This seems as rather easy task, but what if you have an integration end-to-end test to perform? In most cases asserting state in integration test is rather hard due to multiple systems interoperability. Let’s focus on a specific situation.
What I needed to do the other day was write some integration test for Jms based system. The processing pipeline is easy:
- fetch object from DB
- process it
- publish on JMS
some other system (X-system) polls JMS:
- if message is found
- fetch it (message disappears from the JMS queue)
- do sth with it
- advisory messages can be thought of as counters rather than debugging information
- they don’t contain any data that would allow us to match advisory message to the original message - thou you could correlate by timestamp
Looks simple but since I didn’t have any sane access to the X-system I wanted to be sure that my object was actually put into the queue. It was not acceptable to subscribe to the queue and fetch that object in my test - it would dusrupt the flow of the whole process.
What are advisory messages? They are a set of administrative messages that are generated on a specific event, like message consumption, message delivery, topic destruction, and many more. Each type of message is delivered to a separate topic - prefixed with ActiveMQ.Advisory. Since generation of such messages may be an overhead in production systems these features are turned off by default. You need to enable specific type of advisory message for a specific jms destination. You can do this with ths configuration change to activemq.xml
As you can see, I’ve specified which advisories I want enabled. The full list of available advisories can be found here.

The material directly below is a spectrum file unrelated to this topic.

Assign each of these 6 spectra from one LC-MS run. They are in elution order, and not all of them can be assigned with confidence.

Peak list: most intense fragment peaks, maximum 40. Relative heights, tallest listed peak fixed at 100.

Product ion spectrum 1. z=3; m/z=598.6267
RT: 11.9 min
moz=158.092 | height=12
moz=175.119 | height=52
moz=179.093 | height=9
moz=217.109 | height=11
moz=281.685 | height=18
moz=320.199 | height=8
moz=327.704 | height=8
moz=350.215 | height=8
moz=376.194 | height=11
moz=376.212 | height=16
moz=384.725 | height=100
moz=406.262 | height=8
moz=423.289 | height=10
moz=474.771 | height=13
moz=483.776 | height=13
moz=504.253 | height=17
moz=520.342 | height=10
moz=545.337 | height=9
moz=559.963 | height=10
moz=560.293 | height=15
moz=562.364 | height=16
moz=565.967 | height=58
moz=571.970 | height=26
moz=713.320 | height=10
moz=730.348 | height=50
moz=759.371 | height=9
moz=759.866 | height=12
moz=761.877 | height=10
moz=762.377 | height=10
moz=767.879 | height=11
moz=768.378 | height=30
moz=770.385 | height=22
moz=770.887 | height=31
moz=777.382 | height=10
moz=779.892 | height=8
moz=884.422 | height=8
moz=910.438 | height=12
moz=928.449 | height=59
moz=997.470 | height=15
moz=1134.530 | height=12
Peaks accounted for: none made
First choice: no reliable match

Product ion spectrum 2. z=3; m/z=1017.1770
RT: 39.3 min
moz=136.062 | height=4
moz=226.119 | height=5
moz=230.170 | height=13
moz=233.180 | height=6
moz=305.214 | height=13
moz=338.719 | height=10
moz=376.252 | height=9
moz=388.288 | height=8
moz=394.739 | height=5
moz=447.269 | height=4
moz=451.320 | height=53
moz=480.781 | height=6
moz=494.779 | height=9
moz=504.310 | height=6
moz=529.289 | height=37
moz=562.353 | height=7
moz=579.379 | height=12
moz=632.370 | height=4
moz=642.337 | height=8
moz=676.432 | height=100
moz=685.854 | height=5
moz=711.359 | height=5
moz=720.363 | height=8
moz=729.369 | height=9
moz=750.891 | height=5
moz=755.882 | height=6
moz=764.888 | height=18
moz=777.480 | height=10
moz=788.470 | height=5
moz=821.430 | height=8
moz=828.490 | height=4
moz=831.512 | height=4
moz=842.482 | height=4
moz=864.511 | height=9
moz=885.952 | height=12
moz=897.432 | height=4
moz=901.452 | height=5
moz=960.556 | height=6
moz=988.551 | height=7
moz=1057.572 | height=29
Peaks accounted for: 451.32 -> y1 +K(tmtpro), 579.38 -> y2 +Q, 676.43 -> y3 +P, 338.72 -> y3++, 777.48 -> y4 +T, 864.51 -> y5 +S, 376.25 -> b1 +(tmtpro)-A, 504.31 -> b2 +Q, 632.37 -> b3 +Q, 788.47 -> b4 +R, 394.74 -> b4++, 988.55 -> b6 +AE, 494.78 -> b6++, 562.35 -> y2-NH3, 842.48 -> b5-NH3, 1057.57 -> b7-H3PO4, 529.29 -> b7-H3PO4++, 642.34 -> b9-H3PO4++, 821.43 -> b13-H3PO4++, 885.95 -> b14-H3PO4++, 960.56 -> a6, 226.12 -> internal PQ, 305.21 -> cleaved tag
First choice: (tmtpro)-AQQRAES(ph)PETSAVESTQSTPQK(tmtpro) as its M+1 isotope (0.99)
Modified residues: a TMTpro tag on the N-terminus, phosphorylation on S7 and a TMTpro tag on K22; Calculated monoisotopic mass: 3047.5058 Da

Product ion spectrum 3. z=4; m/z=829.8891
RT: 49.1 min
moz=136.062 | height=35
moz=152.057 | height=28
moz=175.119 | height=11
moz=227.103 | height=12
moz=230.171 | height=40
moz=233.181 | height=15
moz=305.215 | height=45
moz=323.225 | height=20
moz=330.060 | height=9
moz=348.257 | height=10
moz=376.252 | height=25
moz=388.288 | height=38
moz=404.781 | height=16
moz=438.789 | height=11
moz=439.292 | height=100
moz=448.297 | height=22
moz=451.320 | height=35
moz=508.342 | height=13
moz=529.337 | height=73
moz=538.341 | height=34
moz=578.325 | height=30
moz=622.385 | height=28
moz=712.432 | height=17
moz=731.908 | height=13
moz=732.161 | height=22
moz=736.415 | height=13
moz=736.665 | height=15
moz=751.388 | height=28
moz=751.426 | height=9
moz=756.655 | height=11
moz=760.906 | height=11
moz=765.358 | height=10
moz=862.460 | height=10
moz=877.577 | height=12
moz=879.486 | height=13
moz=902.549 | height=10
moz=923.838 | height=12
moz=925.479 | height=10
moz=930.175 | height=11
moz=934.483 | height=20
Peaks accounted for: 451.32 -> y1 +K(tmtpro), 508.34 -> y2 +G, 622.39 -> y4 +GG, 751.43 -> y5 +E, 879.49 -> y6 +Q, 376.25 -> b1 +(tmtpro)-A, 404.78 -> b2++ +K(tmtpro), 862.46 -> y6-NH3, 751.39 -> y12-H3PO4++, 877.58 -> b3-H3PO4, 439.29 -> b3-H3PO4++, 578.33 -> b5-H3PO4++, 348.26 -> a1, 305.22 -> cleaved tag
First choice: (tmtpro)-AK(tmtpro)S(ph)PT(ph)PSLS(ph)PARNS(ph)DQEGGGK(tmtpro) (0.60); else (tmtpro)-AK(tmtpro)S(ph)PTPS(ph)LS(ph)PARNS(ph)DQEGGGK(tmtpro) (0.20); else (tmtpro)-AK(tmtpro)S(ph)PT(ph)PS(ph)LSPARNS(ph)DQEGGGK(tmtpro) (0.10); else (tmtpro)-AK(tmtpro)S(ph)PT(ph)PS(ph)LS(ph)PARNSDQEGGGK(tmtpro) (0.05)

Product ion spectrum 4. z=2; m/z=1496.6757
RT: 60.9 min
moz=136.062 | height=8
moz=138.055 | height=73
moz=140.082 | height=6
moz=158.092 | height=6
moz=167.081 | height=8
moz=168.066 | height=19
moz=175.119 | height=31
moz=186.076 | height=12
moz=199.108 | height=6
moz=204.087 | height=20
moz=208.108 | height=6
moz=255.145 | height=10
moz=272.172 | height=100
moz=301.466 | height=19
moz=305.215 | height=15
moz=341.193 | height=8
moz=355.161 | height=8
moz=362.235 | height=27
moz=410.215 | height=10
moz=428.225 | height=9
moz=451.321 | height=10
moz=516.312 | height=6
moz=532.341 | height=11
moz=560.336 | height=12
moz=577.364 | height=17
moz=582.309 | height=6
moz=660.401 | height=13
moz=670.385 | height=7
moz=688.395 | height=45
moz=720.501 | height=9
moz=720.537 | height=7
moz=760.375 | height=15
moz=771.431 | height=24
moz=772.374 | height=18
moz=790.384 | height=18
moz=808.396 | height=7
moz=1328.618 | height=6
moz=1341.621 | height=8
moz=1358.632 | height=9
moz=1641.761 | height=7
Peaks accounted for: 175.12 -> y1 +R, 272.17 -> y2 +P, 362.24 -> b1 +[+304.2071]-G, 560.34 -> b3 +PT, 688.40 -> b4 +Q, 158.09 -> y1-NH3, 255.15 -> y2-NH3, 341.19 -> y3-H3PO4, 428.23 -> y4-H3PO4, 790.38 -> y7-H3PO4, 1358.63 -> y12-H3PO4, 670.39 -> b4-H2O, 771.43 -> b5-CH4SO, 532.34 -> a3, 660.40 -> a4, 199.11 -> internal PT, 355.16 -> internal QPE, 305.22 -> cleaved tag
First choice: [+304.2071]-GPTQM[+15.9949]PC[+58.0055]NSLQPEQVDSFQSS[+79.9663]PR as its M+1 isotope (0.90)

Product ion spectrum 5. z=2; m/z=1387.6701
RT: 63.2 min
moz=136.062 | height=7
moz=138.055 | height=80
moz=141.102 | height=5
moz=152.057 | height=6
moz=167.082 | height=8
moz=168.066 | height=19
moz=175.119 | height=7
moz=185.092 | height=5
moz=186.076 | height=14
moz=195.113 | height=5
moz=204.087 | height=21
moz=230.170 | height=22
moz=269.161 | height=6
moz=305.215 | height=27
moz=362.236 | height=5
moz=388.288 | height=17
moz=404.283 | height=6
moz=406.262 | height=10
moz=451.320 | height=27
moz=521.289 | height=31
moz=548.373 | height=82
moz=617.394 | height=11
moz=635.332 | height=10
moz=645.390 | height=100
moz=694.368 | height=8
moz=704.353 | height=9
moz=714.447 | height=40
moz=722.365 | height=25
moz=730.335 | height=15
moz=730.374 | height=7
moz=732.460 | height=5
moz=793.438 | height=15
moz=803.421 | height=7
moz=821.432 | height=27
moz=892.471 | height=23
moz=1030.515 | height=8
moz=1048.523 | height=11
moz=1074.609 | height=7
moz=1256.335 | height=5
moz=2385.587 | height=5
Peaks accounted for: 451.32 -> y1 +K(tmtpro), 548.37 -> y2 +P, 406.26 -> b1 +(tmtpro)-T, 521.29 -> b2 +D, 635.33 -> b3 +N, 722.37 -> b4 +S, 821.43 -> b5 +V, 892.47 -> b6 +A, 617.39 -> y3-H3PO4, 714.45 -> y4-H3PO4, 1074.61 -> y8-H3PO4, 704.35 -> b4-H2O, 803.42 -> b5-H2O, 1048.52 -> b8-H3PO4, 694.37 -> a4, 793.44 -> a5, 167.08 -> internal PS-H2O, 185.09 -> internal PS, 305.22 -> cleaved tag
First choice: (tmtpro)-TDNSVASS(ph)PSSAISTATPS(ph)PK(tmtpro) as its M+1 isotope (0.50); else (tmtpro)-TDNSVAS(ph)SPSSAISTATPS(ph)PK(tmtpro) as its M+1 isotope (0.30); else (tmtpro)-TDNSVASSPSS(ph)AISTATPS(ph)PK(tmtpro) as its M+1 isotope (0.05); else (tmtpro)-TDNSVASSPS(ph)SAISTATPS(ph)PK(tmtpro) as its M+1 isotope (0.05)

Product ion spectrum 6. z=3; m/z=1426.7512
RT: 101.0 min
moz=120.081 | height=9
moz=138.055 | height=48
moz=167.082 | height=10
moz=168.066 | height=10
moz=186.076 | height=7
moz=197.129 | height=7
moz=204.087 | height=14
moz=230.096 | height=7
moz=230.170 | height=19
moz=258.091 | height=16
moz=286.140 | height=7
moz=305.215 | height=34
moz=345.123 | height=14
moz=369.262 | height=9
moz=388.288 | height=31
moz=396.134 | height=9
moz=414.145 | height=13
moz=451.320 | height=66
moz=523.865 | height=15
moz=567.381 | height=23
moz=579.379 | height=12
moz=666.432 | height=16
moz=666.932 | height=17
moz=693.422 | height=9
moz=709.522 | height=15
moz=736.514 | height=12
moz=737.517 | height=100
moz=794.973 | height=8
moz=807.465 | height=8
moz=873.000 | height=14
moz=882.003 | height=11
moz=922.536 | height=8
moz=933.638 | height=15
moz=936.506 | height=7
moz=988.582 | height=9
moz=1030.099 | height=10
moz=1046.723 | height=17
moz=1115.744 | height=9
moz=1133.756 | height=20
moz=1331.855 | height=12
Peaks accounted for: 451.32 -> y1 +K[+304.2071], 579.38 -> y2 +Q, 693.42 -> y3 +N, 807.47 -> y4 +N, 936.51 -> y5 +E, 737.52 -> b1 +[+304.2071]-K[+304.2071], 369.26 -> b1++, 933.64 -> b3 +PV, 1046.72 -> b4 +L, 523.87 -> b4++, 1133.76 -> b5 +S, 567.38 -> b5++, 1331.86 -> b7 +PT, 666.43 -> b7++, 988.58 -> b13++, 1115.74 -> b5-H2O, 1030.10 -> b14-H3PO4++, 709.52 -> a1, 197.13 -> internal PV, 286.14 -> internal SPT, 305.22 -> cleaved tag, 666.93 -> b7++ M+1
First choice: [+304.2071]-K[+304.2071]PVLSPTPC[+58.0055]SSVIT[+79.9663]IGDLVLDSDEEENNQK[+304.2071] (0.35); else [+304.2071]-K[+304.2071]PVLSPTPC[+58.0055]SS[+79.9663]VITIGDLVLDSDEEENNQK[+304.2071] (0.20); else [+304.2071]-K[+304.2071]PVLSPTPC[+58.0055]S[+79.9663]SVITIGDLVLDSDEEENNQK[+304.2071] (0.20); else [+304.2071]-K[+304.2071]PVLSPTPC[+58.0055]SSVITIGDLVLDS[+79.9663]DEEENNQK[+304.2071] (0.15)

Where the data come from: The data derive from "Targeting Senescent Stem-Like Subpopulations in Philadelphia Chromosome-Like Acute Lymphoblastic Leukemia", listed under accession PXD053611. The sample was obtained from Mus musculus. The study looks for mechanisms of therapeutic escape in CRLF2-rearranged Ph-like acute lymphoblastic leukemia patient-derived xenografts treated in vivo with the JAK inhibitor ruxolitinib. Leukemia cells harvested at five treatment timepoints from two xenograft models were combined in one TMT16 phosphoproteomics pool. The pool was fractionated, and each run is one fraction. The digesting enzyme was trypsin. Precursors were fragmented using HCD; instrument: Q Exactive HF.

Since I wanted to read messages from that topic I’ve added the following configuration to my spring context - there is one destination bean for inserting messages and one bean for advisory topic.
Thanks to this configuration I’ve been able to check that my message was actually delivered to the queue. There’ve been no need to worry about race conditions in consuming the message from original queue - if the X-system read the message, I’d be unable to determine if it has ever been in JMS at all.
What’s not so nice about that:
All in all, it’s a good tool to have! But perhaps you have some other thoughts on this subject? How do you test JMS?
To make QEMU instances communicate with each other I needed to plug them to a “network”. That’s why I’ve created a bridge to which Virtual Instances would connect to. I’ve used the following script:
Then I just needed to start Qemu with this command line:
Since I’ve set up bridge for Qemu instances, I’ve plugged TAP interfaces into it. That’s why I’ve needed to specify this in my qemu exec line. I’ve also added macaddress setting since both my instances were getting the same one.
And that’s all! It works like a charm. Now on to some harder things!
Finally I’ve managed to import my WarJUG presentation to parleys.com. See for yourself :)
If you’ve got problems with opening the parleys’ version try the ones uploaded to youtube.
Here is part 1:
And here is part 2:
Some time ago I’d written about my arsaw JUG presentation. I finally presented the the topic yesterday.
I must say I’m fairly content with my yesterday’s presentation :) Here are some slides and as soon as the video will be available I’ll post it here too.
I’ll be speaking at the upcoming JUG meeting in Warsaw. The topic will be Apache Hadoop. If you’re interested, feel invited. Attend and ask questions. But be aware I’m not advanced in this technology :)
Full invitation text can be found here.
P.S.: Do you know what Hadoop is? Do you use it anywhere? Have you played with it?